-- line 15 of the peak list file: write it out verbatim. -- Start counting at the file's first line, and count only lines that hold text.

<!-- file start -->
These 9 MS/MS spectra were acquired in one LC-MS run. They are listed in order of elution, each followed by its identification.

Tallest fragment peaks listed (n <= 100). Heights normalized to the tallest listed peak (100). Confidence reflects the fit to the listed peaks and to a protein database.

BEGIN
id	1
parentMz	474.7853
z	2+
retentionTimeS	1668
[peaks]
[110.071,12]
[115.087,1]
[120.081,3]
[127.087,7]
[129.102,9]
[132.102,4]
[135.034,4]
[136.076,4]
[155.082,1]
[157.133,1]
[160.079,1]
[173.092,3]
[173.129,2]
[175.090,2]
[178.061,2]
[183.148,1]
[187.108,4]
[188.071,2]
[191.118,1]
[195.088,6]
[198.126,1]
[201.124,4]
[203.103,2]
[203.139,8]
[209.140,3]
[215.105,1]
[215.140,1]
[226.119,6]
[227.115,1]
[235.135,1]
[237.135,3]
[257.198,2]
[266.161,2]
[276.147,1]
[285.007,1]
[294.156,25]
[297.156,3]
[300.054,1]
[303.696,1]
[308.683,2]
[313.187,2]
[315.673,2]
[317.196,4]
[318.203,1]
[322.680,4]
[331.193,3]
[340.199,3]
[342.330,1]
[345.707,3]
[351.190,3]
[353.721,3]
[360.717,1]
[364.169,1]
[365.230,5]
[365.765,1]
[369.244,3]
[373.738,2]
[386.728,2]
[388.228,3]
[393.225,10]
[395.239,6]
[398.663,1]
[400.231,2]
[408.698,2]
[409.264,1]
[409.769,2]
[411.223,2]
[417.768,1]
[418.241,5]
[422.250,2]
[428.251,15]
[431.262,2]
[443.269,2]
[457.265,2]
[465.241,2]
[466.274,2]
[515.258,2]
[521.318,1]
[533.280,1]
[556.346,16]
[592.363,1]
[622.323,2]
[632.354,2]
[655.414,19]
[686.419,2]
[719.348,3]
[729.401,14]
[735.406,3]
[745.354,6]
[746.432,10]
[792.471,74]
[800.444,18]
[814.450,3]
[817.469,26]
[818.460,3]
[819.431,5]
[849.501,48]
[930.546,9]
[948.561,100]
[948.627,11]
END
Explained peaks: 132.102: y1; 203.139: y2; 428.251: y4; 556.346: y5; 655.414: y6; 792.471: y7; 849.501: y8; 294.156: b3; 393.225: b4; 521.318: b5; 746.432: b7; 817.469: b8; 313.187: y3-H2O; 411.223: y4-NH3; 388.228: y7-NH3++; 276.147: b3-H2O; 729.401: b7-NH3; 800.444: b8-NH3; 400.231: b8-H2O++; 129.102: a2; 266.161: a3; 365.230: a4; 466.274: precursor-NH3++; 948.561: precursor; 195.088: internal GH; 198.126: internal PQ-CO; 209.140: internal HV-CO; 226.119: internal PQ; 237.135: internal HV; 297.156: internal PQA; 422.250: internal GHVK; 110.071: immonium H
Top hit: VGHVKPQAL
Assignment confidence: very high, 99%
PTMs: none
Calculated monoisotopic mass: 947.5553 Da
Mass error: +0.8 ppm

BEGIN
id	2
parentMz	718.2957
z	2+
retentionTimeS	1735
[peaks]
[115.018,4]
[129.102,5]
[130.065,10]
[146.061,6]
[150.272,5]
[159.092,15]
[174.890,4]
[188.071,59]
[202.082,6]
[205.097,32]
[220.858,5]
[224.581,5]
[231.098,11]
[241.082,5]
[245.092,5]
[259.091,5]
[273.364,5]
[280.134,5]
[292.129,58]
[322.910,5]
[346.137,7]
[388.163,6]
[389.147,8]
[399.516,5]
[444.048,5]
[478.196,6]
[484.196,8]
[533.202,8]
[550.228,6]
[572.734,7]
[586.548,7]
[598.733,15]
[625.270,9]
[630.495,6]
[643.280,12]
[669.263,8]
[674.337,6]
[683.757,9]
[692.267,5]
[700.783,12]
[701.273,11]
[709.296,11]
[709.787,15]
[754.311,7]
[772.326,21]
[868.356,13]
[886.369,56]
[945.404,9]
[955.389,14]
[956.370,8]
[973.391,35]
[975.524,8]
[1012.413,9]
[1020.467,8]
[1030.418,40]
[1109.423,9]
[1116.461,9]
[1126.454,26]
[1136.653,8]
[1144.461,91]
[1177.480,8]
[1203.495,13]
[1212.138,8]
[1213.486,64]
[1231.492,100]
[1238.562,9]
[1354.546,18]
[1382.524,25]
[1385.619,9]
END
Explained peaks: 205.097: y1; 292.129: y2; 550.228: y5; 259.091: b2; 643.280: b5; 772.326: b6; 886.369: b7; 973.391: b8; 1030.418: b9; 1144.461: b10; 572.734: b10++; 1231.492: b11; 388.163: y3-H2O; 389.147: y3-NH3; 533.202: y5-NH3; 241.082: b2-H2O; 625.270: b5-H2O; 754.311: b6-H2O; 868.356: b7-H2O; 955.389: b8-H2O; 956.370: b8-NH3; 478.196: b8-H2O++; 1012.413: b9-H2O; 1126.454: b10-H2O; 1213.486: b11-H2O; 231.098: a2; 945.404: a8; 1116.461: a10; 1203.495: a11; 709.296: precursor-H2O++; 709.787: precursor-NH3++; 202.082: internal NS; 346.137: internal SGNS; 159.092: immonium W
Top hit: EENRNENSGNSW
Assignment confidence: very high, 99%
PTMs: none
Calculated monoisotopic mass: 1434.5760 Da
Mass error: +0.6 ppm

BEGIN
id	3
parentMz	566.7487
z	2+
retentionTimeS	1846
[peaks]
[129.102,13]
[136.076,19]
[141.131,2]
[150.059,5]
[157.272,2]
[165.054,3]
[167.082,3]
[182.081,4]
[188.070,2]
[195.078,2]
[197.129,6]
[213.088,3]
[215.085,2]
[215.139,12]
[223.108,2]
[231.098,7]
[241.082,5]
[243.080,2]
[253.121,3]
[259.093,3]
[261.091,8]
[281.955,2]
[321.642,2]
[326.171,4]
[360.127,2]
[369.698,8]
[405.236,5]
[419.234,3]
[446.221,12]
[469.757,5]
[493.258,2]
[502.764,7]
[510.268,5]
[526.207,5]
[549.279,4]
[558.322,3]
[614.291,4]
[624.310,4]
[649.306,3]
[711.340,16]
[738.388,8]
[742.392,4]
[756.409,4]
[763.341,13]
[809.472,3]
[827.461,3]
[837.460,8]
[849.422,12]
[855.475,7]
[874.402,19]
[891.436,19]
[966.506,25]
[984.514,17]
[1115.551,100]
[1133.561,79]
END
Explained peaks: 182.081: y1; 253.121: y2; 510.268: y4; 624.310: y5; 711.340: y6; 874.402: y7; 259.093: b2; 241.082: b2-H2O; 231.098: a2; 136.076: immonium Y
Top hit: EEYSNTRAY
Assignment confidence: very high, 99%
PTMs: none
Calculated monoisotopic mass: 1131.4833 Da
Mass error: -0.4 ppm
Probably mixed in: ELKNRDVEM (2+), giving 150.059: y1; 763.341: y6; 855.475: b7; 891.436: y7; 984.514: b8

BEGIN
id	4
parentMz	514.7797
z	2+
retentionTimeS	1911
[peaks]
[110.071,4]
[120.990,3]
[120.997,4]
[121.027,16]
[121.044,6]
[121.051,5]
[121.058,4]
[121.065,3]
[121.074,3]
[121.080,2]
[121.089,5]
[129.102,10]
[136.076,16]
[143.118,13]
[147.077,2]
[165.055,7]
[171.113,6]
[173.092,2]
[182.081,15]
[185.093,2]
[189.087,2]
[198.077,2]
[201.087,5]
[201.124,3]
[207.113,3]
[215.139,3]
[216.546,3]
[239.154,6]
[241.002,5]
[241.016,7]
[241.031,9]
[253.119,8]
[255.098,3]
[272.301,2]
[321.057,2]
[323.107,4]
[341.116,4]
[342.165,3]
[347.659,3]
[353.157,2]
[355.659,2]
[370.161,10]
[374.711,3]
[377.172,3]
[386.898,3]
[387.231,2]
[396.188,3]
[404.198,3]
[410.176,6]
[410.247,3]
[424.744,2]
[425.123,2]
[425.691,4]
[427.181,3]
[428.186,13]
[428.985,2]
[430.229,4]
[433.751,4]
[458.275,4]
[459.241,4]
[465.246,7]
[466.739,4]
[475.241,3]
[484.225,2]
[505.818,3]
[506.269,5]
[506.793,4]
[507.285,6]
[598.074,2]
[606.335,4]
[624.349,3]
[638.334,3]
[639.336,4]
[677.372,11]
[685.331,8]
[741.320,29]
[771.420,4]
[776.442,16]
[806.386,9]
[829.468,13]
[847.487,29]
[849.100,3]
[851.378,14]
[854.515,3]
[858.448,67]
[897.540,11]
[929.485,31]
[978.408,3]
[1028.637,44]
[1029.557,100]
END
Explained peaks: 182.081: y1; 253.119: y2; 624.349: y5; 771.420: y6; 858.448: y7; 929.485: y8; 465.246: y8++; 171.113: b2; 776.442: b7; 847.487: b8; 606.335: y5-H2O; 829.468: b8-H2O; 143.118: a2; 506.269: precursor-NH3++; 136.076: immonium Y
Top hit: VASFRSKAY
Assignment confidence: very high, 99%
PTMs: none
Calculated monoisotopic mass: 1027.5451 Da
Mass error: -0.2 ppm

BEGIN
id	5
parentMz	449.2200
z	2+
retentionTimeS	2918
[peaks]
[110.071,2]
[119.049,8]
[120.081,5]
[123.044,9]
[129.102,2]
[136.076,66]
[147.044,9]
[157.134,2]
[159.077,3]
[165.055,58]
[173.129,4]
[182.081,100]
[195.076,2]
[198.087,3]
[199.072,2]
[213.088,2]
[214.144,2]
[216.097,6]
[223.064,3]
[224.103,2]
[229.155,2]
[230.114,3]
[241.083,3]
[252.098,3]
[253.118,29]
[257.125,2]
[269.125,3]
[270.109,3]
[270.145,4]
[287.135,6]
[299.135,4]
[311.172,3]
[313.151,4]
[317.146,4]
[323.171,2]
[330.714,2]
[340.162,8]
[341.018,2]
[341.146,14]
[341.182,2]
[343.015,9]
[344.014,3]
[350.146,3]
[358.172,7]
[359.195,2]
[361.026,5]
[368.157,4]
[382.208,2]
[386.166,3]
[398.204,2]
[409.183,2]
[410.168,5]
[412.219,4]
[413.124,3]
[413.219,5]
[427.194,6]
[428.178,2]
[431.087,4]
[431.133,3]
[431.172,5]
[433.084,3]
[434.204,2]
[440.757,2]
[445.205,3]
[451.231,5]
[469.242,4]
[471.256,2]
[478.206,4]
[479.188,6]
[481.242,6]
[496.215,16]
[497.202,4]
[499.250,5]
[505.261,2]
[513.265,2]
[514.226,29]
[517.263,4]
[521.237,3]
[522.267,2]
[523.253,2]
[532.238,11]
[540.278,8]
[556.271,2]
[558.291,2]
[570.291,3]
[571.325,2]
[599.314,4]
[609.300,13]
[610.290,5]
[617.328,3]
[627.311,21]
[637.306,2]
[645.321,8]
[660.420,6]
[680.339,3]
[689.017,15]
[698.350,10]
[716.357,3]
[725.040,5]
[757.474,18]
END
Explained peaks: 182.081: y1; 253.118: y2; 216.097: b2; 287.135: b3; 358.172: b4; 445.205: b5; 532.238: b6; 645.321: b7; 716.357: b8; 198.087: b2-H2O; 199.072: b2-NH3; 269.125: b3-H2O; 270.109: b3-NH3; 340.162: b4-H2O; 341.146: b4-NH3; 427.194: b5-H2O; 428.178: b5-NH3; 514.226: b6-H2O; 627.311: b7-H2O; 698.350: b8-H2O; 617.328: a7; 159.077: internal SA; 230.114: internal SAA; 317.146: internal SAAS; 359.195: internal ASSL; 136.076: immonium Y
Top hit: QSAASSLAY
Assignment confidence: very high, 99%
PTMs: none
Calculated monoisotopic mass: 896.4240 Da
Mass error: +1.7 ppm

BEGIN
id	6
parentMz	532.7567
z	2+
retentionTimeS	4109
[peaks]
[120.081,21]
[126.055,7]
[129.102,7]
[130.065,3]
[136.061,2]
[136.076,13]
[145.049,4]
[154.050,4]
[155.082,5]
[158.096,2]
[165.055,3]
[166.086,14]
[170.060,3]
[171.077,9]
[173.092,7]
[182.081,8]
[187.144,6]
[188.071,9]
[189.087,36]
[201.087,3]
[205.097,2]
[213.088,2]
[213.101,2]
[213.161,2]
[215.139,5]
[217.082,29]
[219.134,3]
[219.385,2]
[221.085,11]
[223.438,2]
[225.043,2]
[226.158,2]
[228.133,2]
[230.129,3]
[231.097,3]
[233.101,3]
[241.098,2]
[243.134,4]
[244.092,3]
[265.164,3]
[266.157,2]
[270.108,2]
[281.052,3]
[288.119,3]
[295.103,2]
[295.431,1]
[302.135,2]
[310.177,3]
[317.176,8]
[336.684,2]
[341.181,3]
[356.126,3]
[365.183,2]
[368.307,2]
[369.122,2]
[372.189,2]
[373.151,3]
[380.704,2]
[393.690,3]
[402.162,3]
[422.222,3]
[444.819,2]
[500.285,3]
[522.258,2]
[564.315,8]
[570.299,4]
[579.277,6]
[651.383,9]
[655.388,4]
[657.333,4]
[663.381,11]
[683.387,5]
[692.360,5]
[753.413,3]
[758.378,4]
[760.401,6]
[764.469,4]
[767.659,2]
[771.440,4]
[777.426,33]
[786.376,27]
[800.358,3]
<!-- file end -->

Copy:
[135.034,4]